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10 Best Screenwriting How-To Books

And when they're a waste of time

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screenwriting blog article

Screenwriting books. This might be a surprisingly controversial post.

Different writers navigate the learning curve differently. Some turn to the shelves and shelves (and entire stores) of screenwriting books available, looking for the one that will have the magic formula, the secret key that makes screenwriting easy.

And others think screenwriting how-to books are the root of all evil.

I’ve spent time in both camps. I’ve read maybe 90% of the screenwriting books on the market. Many of them felt like a waste of time. But not all of them. There are screenwriting books I still reference regularly.

SCREENWRITING HOW TO BOOKS

Last week I had two conversations that inspired me to gather all of my top picks into one place.

First, a producer friend asked me to recommend some screenwriting books for a writer he’s working with who’s transitioning from playwriting to screenwriting. That prompted me to think about which ones, if any, I’d be willing to stake my reputation on.

Then, in the Screenplay Lab Facebook group, someone new to screenwriting asked the group if she should bother reading screenwriting how-to books. Or if it’s better to avoid that potential rabbit hole and just learn by doing (and reading scripts).

A lot of people in the group told her not to bother, but… even after reading so many unhelpful ones, I still think there’s good to be gotten from reading some.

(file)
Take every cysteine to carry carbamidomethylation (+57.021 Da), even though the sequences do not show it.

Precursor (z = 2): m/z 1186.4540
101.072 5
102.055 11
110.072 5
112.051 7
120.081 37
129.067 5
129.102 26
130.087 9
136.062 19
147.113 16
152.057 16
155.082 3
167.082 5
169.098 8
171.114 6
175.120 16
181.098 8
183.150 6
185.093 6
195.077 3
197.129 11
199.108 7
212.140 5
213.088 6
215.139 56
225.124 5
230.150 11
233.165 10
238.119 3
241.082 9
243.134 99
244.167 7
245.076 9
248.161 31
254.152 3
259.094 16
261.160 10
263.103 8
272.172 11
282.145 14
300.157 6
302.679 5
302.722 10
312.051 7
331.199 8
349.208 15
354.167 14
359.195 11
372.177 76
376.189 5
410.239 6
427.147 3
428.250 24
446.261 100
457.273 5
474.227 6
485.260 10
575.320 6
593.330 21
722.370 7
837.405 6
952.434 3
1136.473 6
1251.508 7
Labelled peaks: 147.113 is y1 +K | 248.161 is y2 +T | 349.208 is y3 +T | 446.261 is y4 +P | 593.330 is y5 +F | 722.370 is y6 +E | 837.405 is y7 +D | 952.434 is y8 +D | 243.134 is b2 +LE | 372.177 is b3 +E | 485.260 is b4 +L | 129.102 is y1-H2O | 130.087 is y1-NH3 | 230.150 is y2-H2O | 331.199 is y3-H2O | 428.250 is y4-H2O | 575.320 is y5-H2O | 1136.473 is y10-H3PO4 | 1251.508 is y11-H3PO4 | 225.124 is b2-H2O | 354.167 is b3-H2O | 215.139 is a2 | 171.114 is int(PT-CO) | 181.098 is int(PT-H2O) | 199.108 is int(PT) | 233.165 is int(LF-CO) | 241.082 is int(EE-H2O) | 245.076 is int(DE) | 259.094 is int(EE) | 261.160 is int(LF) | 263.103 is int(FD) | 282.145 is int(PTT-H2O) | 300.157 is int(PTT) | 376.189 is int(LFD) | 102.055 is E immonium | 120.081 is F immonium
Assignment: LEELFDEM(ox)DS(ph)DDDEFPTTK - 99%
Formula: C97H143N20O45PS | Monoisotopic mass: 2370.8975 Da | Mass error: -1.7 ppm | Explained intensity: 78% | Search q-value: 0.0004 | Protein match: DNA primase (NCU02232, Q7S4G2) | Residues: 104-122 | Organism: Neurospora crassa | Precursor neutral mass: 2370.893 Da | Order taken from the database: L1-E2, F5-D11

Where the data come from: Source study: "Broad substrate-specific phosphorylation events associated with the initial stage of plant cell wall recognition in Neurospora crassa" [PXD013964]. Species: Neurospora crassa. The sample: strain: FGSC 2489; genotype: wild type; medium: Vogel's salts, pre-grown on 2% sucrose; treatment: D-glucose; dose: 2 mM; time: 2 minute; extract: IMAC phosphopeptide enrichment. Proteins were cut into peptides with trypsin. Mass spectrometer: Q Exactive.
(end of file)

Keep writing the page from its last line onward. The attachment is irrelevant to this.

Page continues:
Benefits of reading screenwriting books:

+ New ideas. For me, at least, reading always sparks new ideas. There’s something about the act of reading itself that frees up my subconscious to grind away on whatever story I’m currently trying to work out.

+ Insight is valuable. Even though many of the screenwriting books say the same thing in different ways, one of those ways could make sense to you in a way that the others don’t.

+ Learn by example. More than all the theoretical stuff, I like reading specific case studies. I don’t have time to watch and study every movie, so if someone else has done some of that work for me – great. I accept.

Of course, there are drawbacks too. Not every screenwriting book is useful, so at the very least it can be a waste of your valuable writing time. A few other things to consider…

Drawbacks of reading screenwriting books:

Information overwhelm. There’s so much out there you could waste days just looking through the options, and never even get down to the actual studying, absorbing, and implementing.